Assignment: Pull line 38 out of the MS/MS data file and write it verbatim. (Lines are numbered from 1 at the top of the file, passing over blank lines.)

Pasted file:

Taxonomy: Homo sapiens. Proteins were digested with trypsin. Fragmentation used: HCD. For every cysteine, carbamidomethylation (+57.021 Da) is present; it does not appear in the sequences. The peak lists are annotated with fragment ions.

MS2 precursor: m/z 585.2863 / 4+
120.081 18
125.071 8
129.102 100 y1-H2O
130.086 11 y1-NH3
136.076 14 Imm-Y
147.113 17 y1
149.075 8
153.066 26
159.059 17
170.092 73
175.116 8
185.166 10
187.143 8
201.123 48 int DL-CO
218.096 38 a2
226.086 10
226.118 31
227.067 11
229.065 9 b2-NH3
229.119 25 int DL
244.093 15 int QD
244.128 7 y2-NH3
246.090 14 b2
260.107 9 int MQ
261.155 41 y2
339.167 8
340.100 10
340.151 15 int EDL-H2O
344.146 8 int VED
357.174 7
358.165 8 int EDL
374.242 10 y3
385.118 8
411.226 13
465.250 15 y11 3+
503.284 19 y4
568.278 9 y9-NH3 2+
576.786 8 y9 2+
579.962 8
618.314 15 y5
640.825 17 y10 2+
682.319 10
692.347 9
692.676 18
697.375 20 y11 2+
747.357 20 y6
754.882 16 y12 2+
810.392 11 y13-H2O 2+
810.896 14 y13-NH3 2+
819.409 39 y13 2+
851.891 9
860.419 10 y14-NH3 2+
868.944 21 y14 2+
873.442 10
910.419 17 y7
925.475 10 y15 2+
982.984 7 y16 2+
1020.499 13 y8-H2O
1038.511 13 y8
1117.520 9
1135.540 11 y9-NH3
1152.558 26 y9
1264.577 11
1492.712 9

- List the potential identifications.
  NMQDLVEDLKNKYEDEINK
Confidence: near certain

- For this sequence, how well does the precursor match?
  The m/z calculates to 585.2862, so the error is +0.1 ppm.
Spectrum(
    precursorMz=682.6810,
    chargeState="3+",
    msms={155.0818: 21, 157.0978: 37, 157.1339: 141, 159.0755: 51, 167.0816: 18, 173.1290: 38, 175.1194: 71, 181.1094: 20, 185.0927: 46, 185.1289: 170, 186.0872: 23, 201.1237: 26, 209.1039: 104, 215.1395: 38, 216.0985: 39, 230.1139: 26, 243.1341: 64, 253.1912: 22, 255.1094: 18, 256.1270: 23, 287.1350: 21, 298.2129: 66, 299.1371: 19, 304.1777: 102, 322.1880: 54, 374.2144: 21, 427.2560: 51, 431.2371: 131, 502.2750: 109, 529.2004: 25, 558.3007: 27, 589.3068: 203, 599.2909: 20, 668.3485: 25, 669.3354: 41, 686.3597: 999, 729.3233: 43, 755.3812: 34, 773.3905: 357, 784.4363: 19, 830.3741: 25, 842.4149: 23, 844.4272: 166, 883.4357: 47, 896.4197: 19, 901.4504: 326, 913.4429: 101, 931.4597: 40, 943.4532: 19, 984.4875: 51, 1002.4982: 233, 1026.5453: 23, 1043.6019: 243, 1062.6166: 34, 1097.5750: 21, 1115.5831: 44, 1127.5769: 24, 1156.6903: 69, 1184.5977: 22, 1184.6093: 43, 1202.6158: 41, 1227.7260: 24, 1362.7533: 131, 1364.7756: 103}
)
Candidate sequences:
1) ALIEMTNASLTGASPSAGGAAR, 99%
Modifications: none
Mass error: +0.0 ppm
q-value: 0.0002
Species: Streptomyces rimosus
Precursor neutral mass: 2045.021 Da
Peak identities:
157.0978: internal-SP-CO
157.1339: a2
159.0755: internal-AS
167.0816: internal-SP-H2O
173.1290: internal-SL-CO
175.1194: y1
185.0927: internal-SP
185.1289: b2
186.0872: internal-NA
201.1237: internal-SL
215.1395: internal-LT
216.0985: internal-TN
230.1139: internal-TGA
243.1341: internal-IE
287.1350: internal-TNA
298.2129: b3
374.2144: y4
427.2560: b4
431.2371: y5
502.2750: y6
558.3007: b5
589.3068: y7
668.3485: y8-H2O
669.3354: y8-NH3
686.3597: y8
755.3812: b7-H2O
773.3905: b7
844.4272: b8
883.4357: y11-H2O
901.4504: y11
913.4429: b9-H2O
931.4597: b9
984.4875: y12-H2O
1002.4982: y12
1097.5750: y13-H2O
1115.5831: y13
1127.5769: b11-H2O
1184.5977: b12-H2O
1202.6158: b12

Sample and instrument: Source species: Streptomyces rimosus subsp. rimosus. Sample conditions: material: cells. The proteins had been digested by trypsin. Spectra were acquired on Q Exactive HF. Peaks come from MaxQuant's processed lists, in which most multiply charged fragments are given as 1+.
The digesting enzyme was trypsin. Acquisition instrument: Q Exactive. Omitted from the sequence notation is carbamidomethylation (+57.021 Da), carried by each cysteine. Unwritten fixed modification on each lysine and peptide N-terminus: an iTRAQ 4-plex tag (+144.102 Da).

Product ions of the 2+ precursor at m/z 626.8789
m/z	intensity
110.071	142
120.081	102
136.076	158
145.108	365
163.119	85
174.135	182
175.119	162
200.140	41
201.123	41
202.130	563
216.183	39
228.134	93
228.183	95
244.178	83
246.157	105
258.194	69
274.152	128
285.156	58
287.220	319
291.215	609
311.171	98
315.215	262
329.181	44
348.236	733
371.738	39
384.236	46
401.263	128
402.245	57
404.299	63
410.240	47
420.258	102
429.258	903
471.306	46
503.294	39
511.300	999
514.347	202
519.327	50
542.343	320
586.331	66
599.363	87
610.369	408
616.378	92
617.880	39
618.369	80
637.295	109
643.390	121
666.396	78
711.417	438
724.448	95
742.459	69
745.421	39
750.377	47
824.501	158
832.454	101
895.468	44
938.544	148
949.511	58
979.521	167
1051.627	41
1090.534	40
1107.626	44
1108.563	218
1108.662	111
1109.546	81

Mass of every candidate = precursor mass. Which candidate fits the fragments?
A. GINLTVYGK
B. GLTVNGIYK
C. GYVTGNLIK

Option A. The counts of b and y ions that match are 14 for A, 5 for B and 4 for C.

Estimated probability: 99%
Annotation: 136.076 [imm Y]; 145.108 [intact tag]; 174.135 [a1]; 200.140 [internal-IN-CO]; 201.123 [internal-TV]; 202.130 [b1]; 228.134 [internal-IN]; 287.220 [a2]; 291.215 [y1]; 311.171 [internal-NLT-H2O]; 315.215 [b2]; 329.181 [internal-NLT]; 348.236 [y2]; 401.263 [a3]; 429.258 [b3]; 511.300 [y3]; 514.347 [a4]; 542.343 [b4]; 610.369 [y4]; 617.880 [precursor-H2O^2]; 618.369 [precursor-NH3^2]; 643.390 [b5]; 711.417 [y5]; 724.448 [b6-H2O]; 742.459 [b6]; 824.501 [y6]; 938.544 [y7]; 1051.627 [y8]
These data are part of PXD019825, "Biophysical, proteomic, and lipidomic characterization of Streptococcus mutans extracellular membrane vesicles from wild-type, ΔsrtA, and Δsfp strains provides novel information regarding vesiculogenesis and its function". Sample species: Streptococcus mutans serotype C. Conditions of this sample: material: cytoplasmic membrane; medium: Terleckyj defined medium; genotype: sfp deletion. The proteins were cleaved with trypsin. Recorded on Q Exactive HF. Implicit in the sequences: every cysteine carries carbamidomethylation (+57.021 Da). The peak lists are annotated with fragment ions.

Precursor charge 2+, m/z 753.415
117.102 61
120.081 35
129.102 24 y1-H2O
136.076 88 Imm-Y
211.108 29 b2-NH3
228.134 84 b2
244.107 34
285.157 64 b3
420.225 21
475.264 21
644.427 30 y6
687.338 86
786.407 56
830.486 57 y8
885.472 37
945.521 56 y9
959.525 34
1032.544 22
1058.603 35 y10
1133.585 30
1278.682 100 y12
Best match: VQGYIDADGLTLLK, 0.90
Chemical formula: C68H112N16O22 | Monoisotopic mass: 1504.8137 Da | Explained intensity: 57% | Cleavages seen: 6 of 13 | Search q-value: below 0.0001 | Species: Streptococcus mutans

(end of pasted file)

503.284 19 y4